1) work with the borrower to assist them (such as go from P&I payments to IO for a period of time) or
2) will they play hardball and insist the owner sell their property to repay the debt, and if they don't do so, the bank will enforce their rights under the mortgage?

The banks may choose to treat owner-occupiers differently to non-owner occupiers.

It is ludacris to compare New Zealand with the Australian housing market. New Zealand is much more like Hawaii while Oz is more akin the US mainland. Look up what home prices in Hawaii did in 2008. Not much. We are residing on an island boys, whether you like it or not.

I know that there seem to be a lot of apartments being built here - especially in Auckland and Wellington - but the numbers are small relative to Australia.......

And thank goodness for that!

Apartments have a multitude of difficult (often insoluble) problems - especially the high-density, CBD developments. They're a blot on the city-scape - a damned nuisance.

I say avoid apartments like the plague.

Stick with fee simple / freehold. It's far less perilous than leasehold, company shares, unit title, strata title etc.

TTP

Assuming Auckland keeps growing, more freehold land will be soaked up by multi storey dwellings. There is no alternative.

I find suburb sprawl much more a blot on our landscape and a damned nuisance than any apartment building.

18
up

FFS. Take a random sample of 1000 of those 458000 new arrivals from the past 5 years. Ask them how many people are currently living in their dwelling. I bet the average would be 4. So 458000/4= 114500. So we are currently at least 12000 houses over built. With more new builds coming onto the market every day. The only thing that is masking it is the number of empty houses and apartments. If there was a housing shortage then every new build listed on trademe would be snapped up in hours. Not languishing on there for months.

So what your saying WestieAJ is that it is also reasonable to assume that 2.7 people or parts of people could never occupy a home. Conveniently Mr Alexander uses the stock number of occupants per dwelling when it is the flow that matters and that is dependent on multiple factors. Although Mr Alexander uses the past five years to put forth his shortage meme,as that is when migration has been strongest, over the past ten years New Zealand's population has grown by 656000 individuals,(a much slower rate ) during which time their was a net increase of 213000 dwellings , which is the equivalent of 3.1 individuals or parts of individuals per dwelling , which is consistent with a long term trend .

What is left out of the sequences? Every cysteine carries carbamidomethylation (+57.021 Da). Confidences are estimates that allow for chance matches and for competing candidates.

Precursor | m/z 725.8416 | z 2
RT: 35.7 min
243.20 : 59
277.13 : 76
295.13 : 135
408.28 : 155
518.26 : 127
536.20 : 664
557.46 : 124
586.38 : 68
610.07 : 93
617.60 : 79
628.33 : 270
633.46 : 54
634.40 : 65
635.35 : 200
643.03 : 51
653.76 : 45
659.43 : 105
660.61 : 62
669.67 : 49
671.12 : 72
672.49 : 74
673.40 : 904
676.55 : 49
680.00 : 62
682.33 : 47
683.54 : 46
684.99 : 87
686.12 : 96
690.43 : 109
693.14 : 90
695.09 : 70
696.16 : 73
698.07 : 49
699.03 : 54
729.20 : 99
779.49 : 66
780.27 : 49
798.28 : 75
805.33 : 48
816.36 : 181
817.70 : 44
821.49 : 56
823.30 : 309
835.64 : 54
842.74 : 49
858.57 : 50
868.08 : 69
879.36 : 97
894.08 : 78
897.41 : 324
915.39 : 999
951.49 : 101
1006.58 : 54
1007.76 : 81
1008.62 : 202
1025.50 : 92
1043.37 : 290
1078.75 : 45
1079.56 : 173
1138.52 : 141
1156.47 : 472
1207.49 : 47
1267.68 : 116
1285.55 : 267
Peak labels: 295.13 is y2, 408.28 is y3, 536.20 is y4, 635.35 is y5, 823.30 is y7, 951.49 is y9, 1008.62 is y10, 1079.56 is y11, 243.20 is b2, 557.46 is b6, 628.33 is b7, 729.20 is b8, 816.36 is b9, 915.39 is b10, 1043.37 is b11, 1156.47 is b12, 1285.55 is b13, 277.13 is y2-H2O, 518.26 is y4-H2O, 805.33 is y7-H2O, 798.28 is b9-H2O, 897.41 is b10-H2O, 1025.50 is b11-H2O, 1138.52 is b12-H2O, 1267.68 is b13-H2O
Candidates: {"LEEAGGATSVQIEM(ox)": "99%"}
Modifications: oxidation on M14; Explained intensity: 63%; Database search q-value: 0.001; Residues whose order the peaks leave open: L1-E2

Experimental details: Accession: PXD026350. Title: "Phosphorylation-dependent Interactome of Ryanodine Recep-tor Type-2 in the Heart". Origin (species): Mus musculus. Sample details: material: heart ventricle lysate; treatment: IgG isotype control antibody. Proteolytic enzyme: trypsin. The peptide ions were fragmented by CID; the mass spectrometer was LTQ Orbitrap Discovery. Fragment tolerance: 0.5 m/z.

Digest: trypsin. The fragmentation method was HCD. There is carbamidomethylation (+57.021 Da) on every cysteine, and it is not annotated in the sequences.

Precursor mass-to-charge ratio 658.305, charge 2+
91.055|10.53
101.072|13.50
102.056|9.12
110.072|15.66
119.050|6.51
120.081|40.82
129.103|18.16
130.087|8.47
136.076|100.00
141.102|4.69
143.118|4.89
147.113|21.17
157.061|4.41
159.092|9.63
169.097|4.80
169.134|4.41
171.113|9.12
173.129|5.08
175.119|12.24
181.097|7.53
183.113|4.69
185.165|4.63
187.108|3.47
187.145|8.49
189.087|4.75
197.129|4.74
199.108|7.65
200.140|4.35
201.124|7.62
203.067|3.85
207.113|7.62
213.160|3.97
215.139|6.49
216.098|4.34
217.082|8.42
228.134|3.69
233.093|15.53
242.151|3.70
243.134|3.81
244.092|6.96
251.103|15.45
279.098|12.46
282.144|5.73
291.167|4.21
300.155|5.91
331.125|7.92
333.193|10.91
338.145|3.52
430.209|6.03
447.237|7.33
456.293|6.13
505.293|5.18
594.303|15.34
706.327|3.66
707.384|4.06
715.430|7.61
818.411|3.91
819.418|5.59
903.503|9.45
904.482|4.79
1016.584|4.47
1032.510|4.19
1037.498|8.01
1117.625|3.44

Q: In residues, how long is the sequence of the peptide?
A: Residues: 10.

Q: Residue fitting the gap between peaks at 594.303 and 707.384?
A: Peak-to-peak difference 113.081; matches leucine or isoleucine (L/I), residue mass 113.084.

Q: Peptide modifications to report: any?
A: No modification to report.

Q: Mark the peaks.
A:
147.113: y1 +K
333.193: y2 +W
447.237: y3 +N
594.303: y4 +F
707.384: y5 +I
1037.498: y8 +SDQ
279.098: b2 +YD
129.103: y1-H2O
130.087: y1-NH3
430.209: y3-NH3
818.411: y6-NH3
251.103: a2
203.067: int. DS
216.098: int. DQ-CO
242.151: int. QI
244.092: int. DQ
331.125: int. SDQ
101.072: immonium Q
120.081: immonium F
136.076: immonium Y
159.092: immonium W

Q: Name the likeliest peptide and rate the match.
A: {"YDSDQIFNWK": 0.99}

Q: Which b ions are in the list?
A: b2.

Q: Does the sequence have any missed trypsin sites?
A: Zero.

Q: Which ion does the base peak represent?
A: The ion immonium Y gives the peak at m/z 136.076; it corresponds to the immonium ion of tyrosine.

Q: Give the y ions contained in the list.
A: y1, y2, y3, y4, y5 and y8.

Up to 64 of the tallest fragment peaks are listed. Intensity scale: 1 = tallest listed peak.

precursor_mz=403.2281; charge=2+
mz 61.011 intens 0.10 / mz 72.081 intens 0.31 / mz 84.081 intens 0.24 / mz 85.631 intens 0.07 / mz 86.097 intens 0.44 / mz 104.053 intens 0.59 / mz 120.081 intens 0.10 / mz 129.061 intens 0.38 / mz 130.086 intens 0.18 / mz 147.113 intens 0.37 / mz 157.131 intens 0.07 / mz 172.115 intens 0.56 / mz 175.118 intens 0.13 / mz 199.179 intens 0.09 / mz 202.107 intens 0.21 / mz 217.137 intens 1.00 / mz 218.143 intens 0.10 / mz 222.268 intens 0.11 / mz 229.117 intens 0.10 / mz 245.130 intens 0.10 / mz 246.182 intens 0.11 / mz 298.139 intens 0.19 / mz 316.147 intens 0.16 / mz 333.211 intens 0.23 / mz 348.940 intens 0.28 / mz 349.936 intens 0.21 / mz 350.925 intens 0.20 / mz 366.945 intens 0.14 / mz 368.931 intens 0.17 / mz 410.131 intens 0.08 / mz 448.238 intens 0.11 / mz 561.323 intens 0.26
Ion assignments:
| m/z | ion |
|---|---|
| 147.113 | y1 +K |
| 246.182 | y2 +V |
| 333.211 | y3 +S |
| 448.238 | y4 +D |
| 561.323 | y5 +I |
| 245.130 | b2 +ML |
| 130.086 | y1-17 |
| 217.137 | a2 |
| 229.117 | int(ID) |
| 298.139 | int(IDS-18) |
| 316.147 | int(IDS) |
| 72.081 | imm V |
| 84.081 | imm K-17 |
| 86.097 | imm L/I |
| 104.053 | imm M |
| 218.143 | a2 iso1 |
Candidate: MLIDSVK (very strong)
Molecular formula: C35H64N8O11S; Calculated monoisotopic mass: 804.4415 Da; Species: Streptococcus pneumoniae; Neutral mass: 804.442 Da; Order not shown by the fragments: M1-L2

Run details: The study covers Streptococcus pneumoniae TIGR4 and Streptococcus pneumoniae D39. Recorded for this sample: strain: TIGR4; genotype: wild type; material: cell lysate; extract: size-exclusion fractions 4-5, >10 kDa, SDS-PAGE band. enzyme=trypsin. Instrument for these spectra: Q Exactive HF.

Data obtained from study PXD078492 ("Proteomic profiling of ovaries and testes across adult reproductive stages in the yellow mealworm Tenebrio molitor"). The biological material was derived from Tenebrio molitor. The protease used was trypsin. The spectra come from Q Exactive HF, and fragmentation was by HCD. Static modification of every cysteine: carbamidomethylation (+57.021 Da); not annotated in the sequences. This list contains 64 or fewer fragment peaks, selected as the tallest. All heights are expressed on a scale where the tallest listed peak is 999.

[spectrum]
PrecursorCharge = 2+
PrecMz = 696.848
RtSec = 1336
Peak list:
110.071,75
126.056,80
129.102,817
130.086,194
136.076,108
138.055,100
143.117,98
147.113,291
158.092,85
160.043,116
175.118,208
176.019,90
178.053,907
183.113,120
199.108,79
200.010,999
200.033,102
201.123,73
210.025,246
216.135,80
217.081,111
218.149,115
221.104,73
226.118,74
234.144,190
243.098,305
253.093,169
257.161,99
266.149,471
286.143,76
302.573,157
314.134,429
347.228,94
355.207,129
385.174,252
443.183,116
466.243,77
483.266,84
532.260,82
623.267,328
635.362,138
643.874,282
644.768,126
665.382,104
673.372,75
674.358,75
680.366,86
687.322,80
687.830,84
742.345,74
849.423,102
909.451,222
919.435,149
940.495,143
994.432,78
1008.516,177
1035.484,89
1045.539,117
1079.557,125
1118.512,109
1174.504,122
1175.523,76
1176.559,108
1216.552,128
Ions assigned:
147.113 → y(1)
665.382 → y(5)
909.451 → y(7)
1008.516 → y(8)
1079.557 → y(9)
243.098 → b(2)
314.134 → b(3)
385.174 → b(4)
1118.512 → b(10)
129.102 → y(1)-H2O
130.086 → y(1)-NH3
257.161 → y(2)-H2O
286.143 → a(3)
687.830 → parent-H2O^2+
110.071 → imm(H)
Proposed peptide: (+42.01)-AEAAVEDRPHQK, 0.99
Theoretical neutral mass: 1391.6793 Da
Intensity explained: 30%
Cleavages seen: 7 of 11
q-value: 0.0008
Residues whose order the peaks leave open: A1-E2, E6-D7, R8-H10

Yes but the catagory of migrants over the past five years would be occupying dwellings at a higher density than the national average. If it's 2 people sharing a 30 SQM shoebox in the CBD or 6 people sharing a 3 bedroom house and garage in Mt Roskill. It still averages 4 per dwelling.

On a per person basis in the last decade NZ will have built 40% less houses than Australia. It seems unlikely this abysmal slowness in building has resulted in an oversupply.

I agree with your comment that do not assume, at least take a large enough sample to inform you better. However, you then throw an assumption that NZ immigrants live four at a house. I am an immigrant and know at least 100 other immigrants (not including students). The average that I have is 2 or 3 per house (i.e. a childless couple or a couple with one kid). Again this is not statistic. I am just sharing this to say your assumption about immigrants may not be as accurate as you think. Depends who you have met i suppose.

I actually have access to the Nielsen database, (which is on par (or better than) census data) so looked this one up.

Comparing those born in NZ v those not born in NZ, by number in household

NZ born
1 - 9.8%
2 - 27%
3 - 17.6%
4 - 21.5%
5+ - 24%

Immigrant
1 - 5.7%
2 - 22.3%
3 - 20.6%
4 - 25.9%
5+ 26.7%

Conclusion: Immigrants defintely do live in higher density households than those born in NZ

There are two types of immigrant and they are as different as chalk and cheese: the high paid and the low paid. The former would average about 3 to a 4-bedroom house but the low paid and those on work visas will be living 4 or 5 to a medium size apartment (see Hobson st for examples). The high paid pay taxes that cover the costs of the infrastructure plus training of more teachers, nurses, doctors etc that they need. The low paid are subsidised by the average taxpayer.